• Fans of sweets and football should check out Astro Doughnuts & Fried Chicken‘s fall tailgate special on Saturdays and Sundays during football season. Snag one dozen doughnuts (3 maple bacon, 3 crème brûlée, 3 pb&j, 3 vanilla glazed), plus a dozen sriracha or spicy garlic wings for $42. You can also check out their seasonal maple-glazed pumpkin doughnuts with crushed gingerbread cookies, or the cinnamon-dough-filled doughnut with apple compote.
  • Need a stiff one? Founding Farmers DC just launched its Bobby’s Spiced Swizzle, a rum-based drink made with Cruzan Single Barrel Rum, lime juice, cinnamon syrup, housemade falernum, St. Elizabeth Allspice Dram, and Angostura bitters.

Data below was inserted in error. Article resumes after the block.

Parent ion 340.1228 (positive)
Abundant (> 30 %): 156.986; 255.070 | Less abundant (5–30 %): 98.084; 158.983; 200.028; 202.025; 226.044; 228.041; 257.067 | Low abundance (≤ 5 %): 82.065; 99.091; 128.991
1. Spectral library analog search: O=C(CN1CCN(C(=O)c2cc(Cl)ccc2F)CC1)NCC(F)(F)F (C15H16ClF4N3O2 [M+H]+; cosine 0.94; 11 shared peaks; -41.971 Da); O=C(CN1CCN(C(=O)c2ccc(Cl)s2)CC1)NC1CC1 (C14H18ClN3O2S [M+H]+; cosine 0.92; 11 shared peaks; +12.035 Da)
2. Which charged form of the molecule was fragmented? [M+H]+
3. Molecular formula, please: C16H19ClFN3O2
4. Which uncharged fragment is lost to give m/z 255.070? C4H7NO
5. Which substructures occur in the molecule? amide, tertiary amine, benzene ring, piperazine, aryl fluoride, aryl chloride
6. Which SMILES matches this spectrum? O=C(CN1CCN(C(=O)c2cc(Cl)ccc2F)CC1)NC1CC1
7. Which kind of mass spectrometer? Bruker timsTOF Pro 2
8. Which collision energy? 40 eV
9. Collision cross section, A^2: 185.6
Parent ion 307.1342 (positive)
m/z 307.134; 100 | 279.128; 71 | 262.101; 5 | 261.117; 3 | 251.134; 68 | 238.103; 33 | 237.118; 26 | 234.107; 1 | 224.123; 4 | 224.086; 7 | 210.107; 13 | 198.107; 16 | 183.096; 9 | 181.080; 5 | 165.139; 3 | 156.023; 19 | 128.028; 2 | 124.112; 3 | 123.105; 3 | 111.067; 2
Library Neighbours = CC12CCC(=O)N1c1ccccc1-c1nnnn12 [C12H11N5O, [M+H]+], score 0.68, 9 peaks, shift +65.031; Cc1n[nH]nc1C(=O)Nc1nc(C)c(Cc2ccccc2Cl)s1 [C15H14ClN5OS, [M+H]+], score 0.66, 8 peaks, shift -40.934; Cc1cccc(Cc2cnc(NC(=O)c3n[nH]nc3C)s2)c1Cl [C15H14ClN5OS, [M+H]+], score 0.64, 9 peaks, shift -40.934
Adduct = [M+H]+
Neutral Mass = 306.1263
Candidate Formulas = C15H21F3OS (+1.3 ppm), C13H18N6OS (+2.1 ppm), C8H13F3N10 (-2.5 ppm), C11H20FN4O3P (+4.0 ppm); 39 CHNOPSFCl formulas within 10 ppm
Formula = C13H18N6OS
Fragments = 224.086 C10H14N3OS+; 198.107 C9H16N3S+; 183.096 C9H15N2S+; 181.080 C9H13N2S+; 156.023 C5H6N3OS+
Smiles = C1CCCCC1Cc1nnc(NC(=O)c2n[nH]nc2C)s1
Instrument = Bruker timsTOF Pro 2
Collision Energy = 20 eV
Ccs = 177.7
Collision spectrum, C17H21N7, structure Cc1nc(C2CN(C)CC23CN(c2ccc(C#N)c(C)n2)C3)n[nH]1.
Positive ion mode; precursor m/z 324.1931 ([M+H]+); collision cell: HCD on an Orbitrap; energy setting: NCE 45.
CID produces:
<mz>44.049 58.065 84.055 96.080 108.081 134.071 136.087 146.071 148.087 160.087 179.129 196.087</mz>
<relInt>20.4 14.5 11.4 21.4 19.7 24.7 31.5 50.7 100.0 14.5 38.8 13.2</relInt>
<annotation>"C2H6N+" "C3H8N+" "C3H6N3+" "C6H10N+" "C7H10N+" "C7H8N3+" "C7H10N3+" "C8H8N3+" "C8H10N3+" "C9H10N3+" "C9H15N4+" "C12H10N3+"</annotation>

• If you’re feeling bold, Range’s new Bloody Mary incorporates a consumme of pig’s blood with other aromatics–drink up.
06 - EVENTS
by Farrah Skeiky
  • 10/10 – On The Rocks: Whiskey and Fine Spirits Festival: Washingtonian’s second annual celebration of whiskey returns, featuring varieties of scotch, malt, bourbon, rum, vodka and more.
  • 10/12 to 10/19 – DC Wine Week: The Coupe, Vinoteca, Vida Fitness, Veritas Wine Bar and more all host DC Wine Week events and highlight a variety of pairing dishes and regional wines.
  • 10/13 – Taste of H: The neighborhood everyone’s watching celebrates local cuisine and community through the Atlas Arts District with 10 restaurants, auctions, and entertainment.
  • 10/15 – Oktoberfest Beer Dinner: Farmers Fishers Bakers is hosting a five-course tasting menu paired with some of fall’s best beers.
  • 10/16 – The Georgetown Shuck It! Oyster Festival: Tony & Joe’s at the National Harbour set a summer tone with a surf rock band to celebrate 12 varieties of local oysters served raw, grilled and fried– all paired with beer and wine.